|Under a proposed bond issue, $27 million would go to upgrading the city's parks, including Brackenridge Park, which features a train that carries passengers through it. Photo by Mark Greenberg|
Stand on an 80-foot hilltop near Old Pearsall Road and what might you see? In the distance, downtown; closer, the hangars at the Boeing complex at Kelly USA. Then look south and imagine the fumes rising from the Covel Gardens - gardens? - Landfill a couple of miles away.
Actually, the hilltop on which you are standing is another garbage heap, a former city dump operated from 1967 to 1982. After the landfill closed, the city fenced off the 247 acres and renamed it Pearsall Park. Now the city parks and recreation department is reworking the landscape to allow visitors to see San Antonio from atop the "Sunrise Hill Overlook." The department also is putting the finishing touches on the city's first dog park, complete with a fence, walkway, landscaping and about 10 icons of the canine world - fire hydrants.
San Antonio has earned a reputation for its dearth of parks and other green space. Monticello Park near Jefferson High School is little more than an oversized median with a water fountain. As a result, the city has devoted a portion of its proposed $162 million bond issue to upgrading the city's parks, including $80,000 to develop a Frisbee golf course at Pearsall Park.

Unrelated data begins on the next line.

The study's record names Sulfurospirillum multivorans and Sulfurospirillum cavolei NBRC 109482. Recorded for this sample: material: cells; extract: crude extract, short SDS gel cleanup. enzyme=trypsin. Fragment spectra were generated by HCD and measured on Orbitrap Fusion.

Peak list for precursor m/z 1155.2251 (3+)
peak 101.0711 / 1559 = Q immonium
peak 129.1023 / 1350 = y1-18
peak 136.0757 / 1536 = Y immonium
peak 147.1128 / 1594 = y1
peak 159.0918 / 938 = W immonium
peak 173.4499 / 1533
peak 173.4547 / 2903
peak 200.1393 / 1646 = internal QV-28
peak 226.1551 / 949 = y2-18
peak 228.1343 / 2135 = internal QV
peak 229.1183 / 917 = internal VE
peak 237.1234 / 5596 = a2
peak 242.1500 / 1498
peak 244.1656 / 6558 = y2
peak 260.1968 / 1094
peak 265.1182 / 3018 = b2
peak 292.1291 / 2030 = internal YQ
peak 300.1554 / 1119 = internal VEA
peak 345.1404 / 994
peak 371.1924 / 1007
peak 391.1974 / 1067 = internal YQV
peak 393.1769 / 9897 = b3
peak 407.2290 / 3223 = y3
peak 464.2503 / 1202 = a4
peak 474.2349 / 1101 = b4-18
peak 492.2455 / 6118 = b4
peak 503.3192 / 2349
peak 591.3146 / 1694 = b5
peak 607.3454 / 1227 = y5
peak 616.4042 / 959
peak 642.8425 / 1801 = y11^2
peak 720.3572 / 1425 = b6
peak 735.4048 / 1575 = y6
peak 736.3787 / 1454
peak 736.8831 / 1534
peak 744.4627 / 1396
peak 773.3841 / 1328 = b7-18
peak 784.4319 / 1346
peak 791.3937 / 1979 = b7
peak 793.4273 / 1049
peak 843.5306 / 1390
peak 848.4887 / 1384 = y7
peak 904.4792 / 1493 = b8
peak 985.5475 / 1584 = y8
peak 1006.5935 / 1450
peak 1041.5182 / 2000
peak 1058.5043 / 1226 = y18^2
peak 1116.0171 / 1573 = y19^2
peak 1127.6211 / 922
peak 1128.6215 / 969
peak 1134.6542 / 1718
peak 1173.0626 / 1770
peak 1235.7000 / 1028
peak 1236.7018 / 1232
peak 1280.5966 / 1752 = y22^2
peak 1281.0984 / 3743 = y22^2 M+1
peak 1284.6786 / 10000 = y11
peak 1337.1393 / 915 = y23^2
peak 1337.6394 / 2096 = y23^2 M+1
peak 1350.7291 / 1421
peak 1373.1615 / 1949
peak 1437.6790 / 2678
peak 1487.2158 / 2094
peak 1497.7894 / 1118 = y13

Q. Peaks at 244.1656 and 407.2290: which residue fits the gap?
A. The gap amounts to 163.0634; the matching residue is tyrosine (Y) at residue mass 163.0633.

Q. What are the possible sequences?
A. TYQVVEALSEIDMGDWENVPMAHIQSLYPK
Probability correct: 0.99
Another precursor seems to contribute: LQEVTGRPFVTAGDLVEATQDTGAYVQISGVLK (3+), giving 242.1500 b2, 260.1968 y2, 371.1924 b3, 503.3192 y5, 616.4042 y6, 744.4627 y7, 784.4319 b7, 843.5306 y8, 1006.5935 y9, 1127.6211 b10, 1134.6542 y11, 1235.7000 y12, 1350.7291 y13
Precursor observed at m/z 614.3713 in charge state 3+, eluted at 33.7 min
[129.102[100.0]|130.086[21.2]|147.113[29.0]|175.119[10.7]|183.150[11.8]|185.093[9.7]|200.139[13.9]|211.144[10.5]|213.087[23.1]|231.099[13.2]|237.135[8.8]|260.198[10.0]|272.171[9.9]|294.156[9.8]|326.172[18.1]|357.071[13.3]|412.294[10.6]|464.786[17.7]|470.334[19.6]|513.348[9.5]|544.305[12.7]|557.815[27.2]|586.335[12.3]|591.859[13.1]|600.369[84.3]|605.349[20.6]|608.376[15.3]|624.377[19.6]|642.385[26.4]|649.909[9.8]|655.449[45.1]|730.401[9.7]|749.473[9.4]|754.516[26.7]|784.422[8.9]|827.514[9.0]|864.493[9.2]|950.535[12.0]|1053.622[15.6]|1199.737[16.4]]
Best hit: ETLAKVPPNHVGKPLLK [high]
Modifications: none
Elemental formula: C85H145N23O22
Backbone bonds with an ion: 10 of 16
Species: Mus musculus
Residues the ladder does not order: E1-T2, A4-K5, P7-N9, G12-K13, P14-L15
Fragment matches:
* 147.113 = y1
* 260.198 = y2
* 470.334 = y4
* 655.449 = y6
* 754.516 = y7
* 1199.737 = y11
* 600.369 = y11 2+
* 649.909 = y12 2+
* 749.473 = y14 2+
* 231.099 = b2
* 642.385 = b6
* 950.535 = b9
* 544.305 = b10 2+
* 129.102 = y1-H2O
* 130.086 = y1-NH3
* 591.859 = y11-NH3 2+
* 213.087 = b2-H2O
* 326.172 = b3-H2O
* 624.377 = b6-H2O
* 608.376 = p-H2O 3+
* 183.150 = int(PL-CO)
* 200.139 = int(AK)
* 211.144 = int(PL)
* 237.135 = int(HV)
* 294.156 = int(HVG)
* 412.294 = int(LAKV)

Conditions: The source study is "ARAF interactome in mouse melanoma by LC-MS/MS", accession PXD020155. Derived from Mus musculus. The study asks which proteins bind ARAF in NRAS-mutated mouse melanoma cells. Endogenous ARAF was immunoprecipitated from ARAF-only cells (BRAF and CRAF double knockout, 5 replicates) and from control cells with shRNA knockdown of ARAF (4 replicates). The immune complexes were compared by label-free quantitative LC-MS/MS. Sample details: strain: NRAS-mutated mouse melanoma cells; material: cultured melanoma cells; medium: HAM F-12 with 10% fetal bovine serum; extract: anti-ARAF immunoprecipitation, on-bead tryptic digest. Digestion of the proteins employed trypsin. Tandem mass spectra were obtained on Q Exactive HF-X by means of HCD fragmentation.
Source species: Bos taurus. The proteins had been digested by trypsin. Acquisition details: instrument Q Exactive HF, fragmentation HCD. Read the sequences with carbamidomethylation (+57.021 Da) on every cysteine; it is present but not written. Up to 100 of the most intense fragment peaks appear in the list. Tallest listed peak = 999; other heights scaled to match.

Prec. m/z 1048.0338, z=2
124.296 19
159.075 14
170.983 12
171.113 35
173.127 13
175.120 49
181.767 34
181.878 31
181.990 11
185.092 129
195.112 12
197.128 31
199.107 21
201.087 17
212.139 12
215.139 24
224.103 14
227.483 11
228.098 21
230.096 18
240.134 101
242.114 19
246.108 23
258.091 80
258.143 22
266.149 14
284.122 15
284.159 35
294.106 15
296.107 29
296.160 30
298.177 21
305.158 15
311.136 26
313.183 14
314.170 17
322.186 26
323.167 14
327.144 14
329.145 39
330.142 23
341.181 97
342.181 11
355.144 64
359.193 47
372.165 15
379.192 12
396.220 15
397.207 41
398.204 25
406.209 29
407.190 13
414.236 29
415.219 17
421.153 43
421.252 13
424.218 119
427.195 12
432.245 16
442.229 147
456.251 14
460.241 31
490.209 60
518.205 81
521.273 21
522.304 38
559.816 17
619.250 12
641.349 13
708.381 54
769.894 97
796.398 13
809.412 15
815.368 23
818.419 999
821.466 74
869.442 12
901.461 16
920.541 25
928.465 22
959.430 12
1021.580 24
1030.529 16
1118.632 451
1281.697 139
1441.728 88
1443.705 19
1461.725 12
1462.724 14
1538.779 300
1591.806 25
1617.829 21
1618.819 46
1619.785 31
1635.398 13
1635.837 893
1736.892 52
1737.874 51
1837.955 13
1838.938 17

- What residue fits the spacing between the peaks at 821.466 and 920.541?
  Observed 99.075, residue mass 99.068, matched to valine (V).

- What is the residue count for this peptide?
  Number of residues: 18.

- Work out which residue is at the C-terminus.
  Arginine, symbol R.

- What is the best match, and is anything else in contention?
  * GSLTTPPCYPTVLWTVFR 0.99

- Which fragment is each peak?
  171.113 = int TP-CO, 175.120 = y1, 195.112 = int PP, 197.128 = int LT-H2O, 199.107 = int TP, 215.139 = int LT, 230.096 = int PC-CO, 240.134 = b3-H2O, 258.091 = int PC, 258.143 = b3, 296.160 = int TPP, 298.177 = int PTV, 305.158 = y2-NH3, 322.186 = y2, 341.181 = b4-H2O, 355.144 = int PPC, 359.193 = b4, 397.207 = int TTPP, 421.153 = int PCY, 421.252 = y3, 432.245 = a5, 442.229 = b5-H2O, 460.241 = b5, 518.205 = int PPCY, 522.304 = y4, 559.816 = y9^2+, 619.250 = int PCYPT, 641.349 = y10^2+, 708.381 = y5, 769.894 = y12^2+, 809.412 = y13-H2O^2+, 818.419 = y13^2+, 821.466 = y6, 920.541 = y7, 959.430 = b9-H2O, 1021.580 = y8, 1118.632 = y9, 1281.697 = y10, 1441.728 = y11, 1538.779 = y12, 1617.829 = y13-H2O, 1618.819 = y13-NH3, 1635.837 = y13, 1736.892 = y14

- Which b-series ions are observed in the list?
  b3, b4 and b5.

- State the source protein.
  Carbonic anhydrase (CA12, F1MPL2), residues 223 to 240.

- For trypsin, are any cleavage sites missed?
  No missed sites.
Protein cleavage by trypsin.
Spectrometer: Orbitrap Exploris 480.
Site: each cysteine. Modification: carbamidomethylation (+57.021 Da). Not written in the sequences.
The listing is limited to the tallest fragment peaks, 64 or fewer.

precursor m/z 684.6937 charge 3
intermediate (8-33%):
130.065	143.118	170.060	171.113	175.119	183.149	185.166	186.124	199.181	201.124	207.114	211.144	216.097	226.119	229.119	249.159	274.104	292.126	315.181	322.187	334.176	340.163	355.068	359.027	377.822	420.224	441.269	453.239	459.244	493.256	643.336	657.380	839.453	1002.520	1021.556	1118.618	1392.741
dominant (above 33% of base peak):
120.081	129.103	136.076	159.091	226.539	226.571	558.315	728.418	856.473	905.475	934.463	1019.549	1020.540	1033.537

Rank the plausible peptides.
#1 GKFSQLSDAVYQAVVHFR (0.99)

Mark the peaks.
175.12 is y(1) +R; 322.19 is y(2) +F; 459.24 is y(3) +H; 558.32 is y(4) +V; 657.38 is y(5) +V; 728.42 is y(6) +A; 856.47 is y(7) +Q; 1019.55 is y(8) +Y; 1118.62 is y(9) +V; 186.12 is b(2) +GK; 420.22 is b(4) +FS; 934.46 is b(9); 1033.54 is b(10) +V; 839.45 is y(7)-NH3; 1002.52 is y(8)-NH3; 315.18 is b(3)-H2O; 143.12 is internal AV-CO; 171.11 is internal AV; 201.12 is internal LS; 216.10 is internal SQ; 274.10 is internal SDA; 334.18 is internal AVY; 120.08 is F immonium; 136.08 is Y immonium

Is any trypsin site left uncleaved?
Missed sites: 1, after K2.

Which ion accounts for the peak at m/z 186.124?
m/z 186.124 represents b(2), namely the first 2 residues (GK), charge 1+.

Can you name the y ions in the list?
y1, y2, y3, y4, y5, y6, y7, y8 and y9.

Voters will be asked to approve the municipal bond issue on Tuesday, November 4. More than $27 million of those bonds are slated for 53 park projects. But that amount is more than $100 million less than the original plan, which called for a proposed $140 million bond sale for 200 parks and recreation department projects, explained Scott Stover, park projects manager for the city.
The largest parks project is the $5.8 million in sports facility improvements throughout town. The San Antonio Zoo would get $1.45 million for a facelift, and the city would spend $750,000 to renovate the Japanese Tea Gardens in Brackenridge Park.
Another project includes rehabbing the Farmer's Market building with improved lighting, roofing, and a heating/air conditioning system, to the tune of $419,000.
As for Pearsall Park, Stover said the parks and rec department submitted two projects for the site that would have cost $1.4 million. "One plan was for active recreation around the dog park and one development was for the north end of the park, a more passive, nature type," he said. The park plan was based on the master plan, which had a disc golf course in it.
Carole Abitz suggested the dog park when she was recruited as a "stakeholder" in the neighborhood south of the former Kelly Air Force Base in the late 1990s. "The dog park was my suggestion. It lets owners and pets play and socialize - and foster more responsible pet ownership."
The city's $161.8 million bond program breaks down into $115 in general obligation bonds and $46.8 million in stormwater revenue bonds. The breakdown for the general obligation bonds is, in millions: $29.4 for streets and pedestrian improvements; $18.91 in drainage improvements; $3.97 for library projects; the $27.22 for parks, and $35.5 for public health and safety.